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Potboiler history

Eminently readable with a strong aftertaste of moving images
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Sumit Chakrabarti   |   Published 05.02.21, 12:33 AM

Book title: The Story of China: A Portrait of a Civilisation and its People
Author: Michael Wood
Publisher, price: Simon & Schuster, Rs 899

The idea of writing history has gone through many disciplinary transformations, and historians across the world will still be wary to put their finger on the one right way. No matter how much the academic historian frowns, the ilk of the popular storyteller historian is here to stay. Simple but sharp analysis, usually a chronological storyline, a narrative filled with the excitement of incidents come together to create potboilers out of history that will incite the curiosity of the serious reader as well. The Michael Woods and the William Dalrymples, the Ira Mukhotys and the Avik Chandas, have, over time, carved a space for themselves within the domain of history where the serious scholar brushes shoulders with the curious but informed afternoon reader. Historiographical nuances, ideological manoeuvres or the choice of epistemology, even if present, are not overtly manifest in the telling of the story, in unfolding a piece of the past in a way that is both informative and interesting. The value of the book lies primarily in the quality of the story.

One might say that Michael Wood is a veteran in the art of narrating history that captures the popular imagination. And he has used various media. From railway journeys to the Trojan War, from Shakespeare to the ‘story’ of India, Wood has been a household name for quite a while with his documentaries and television series. His Story of England was one of the most popular and widely watched series of its time, and gave him cult status. In fact, The Story of China was first a popular television series before it became the book it now is. A smooth transition from a series to a book on history is perhaps understandable, considering how such switches, either way, have been market-wise in the past.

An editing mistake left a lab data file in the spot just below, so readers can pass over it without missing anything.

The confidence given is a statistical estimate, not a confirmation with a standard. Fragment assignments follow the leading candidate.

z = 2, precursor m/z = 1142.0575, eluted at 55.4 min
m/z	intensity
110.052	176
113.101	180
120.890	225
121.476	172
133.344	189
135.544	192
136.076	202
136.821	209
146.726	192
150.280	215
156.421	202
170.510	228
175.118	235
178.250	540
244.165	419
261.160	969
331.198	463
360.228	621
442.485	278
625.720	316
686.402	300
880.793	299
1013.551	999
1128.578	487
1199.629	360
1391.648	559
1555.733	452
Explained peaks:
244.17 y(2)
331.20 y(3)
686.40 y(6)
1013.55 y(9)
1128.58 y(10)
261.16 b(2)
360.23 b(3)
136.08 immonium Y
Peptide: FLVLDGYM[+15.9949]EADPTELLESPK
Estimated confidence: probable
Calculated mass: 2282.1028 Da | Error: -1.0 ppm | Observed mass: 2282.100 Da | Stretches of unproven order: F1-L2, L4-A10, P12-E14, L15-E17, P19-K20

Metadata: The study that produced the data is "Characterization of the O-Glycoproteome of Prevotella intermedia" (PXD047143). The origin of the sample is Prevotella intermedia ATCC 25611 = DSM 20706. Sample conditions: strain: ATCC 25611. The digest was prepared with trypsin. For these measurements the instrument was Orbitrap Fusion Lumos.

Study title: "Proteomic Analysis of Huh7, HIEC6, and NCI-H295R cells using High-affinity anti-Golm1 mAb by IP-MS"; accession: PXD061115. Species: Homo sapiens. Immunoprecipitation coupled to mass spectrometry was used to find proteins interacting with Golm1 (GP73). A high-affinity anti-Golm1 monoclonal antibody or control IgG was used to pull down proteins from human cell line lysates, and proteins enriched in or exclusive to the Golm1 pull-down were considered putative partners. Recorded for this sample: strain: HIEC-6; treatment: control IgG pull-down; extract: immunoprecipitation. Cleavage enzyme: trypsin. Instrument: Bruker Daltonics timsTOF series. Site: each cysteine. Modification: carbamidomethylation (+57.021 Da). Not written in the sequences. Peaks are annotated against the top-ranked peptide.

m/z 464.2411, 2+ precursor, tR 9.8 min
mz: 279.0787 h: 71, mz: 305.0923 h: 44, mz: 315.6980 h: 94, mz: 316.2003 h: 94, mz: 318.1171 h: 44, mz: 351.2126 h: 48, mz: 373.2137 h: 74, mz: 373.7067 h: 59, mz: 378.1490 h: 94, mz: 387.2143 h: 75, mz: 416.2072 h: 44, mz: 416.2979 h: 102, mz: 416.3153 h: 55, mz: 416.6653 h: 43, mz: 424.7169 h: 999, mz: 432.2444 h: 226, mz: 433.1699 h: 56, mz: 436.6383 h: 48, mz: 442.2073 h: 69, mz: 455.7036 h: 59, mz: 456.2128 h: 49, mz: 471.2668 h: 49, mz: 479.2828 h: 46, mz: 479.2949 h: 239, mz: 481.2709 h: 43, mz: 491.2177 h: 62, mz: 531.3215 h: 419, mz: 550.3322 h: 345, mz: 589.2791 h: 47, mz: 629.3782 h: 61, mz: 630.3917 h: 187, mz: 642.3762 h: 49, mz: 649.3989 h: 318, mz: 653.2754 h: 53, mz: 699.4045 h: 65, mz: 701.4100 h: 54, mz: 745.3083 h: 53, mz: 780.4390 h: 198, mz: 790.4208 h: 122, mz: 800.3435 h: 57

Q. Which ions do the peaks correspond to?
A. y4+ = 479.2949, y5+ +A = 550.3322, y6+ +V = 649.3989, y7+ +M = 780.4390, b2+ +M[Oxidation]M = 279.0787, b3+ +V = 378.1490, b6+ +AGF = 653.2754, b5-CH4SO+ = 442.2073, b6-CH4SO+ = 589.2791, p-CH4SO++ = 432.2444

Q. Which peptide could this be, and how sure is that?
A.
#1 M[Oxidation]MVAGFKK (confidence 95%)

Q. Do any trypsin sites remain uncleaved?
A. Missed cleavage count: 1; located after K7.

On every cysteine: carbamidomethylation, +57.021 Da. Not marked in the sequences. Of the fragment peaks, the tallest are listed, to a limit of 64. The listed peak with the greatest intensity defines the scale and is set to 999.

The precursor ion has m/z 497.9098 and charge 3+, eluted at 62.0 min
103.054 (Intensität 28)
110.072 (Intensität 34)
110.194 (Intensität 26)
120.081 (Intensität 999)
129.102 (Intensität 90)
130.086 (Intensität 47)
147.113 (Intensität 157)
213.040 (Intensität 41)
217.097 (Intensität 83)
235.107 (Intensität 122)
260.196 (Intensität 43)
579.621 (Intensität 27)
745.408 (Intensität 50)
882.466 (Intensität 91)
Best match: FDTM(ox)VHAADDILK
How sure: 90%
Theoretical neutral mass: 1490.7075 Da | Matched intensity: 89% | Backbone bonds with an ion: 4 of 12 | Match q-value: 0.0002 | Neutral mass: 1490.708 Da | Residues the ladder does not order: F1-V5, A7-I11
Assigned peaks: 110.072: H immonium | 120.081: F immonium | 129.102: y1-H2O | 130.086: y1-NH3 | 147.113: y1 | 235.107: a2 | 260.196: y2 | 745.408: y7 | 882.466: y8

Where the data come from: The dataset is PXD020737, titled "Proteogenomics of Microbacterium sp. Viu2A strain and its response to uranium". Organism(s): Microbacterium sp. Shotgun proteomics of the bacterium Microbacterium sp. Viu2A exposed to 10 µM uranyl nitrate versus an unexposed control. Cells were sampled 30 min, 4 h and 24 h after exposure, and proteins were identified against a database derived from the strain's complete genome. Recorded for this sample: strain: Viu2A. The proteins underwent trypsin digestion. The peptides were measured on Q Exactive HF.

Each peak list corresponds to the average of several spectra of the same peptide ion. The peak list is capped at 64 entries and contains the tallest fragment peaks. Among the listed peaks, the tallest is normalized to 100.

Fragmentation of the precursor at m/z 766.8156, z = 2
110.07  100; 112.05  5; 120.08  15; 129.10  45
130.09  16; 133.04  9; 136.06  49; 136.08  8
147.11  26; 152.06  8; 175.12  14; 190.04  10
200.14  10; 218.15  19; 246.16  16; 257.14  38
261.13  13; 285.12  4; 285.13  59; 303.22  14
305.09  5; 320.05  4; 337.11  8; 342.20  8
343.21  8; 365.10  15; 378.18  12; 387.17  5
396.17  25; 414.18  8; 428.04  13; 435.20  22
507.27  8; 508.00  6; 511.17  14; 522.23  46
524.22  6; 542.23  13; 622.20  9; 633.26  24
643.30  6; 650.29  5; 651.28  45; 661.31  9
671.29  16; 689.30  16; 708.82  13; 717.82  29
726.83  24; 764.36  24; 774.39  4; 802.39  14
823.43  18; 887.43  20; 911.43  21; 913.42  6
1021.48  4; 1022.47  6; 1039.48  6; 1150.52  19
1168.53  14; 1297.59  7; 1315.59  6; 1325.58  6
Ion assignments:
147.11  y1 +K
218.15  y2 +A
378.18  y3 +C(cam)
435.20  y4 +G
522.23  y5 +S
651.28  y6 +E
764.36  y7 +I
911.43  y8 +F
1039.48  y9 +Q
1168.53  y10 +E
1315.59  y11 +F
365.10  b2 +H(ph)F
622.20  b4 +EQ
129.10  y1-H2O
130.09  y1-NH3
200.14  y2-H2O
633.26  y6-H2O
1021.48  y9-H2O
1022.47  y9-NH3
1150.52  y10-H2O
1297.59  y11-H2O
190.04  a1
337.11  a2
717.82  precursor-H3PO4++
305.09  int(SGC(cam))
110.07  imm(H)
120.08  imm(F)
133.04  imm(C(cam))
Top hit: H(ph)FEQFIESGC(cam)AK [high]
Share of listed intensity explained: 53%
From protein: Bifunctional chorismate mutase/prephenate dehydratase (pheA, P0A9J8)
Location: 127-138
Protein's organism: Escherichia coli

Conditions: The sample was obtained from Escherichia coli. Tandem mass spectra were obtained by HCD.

The more probing question, however, is whether ‘a portrait of a civilisation and its people’, as the subtitle of the book claims, may be narrated in a single volume considering that China is one of the more culturally varied and ideologically complex cultures of the world. In his inimitably casual style, Wood has an answer to this: “... in China it is not the physical fabric of the building that matters; it is the sense of place that conjures the stories, songs and poems that have been handed down for so long among the people; the riches of what Confucius called ‘this culture of ours’”. The strategy, therefore, is evident. Wood has discounted the corporeality of history, the nuances of historiographical knots, the framework of theory, for an amorphous and romantic refashioning of an orientalist gaze: the China of the imagination is cleverly presented through cartographic veracity mingled with micro-narratives of individual lives, farmer families, rustic, local clans, mendicants along with the grand-narratives of emperors and celebrated travellers, local landlords and political leaders, diplomats and ideologues.

In a way, this is the fashionable and popular way of serving history as story for the interested but less invested reader. Wood moves across the entire range of the history of a people in the form of a palimpsest, somewhat random, but always picking up important threads and investing them with a storyline that sustains the interest of the lay reader. As he says: “... I have tried to keep the grand sweep narrative moving along while making detours to provide close-ups, homing in on particular places, moments and individual lives, voices high and low”. Eminently readable, entertaining and informative, with a strong aftertaste of moving images, Wood’s tome will be a good addition to an eclectic personal library. The academic historian will raise too many queries about technique and strategy, but who is listening!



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